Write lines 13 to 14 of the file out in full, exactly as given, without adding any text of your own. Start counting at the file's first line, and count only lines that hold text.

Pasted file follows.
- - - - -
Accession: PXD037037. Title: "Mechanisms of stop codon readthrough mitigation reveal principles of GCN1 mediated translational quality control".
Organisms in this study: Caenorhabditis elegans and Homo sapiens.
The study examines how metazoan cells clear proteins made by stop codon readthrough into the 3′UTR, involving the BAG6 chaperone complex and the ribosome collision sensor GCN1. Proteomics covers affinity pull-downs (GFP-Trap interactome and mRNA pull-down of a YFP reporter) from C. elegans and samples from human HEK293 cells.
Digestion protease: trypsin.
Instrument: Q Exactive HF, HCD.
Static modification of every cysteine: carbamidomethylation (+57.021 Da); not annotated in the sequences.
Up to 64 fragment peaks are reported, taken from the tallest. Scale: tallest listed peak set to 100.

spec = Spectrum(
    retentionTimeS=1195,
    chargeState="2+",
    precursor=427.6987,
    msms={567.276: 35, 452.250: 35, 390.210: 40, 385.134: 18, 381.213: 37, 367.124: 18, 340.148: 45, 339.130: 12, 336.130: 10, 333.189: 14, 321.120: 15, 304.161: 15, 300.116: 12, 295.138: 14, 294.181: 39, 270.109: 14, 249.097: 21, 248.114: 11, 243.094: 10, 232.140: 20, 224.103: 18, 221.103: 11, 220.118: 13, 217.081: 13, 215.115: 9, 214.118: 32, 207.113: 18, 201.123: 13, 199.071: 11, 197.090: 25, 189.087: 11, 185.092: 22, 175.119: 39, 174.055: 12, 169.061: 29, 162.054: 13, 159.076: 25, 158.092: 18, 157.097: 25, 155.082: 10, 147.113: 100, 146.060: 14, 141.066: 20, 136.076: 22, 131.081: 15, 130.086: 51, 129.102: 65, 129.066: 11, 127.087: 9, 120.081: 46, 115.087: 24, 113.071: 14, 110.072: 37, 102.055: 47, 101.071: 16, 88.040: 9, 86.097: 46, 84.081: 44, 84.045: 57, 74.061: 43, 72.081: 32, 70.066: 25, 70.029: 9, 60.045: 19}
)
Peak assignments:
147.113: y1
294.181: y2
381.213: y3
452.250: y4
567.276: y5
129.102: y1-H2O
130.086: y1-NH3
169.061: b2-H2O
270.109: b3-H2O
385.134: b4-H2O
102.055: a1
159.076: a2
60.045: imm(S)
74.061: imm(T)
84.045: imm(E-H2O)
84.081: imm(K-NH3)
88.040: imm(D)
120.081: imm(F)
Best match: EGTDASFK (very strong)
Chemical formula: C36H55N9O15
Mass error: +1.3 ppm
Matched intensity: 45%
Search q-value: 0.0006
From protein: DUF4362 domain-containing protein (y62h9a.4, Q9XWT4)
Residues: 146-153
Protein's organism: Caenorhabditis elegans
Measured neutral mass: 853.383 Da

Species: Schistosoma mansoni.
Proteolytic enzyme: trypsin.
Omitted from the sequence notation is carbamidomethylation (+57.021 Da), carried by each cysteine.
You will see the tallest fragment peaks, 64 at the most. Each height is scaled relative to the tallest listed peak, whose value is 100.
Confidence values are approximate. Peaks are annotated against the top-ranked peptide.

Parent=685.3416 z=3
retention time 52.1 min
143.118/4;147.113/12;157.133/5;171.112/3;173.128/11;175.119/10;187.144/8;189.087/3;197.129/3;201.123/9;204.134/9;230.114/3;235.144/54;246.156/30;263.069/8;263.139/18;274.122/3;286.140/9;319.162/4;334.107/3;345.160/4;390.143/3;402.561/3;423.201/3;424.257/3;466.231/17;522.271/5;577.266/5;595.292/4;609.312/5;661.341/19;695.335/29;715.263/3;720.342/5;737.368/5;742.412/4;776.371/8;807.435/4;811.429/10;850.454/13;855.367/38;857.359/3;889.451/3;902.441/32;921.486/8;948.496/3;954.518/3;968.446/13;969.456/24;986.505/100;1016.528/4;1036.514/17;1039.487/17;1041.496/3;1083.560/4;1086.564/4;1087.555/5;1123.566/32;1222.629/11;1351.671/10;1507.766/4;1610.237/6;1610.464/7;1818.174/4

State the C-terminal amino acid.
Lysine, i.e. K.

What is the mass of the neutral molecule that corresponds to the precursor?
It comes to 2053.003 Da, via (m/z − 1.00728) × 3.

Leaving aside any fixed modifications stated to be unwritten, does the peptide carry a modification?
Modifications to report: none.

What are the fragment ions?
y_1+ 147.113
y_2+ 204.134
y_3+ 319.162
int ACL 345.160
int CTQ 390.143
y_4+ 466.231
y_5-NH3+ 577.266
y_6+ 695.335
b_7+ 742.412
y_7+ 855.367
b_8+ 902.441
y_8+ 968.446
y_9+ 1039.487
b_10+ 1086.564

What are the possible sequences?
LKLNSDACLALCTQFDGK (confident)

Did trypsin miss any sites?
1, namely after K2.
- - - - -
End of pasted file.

)
Peak assignments: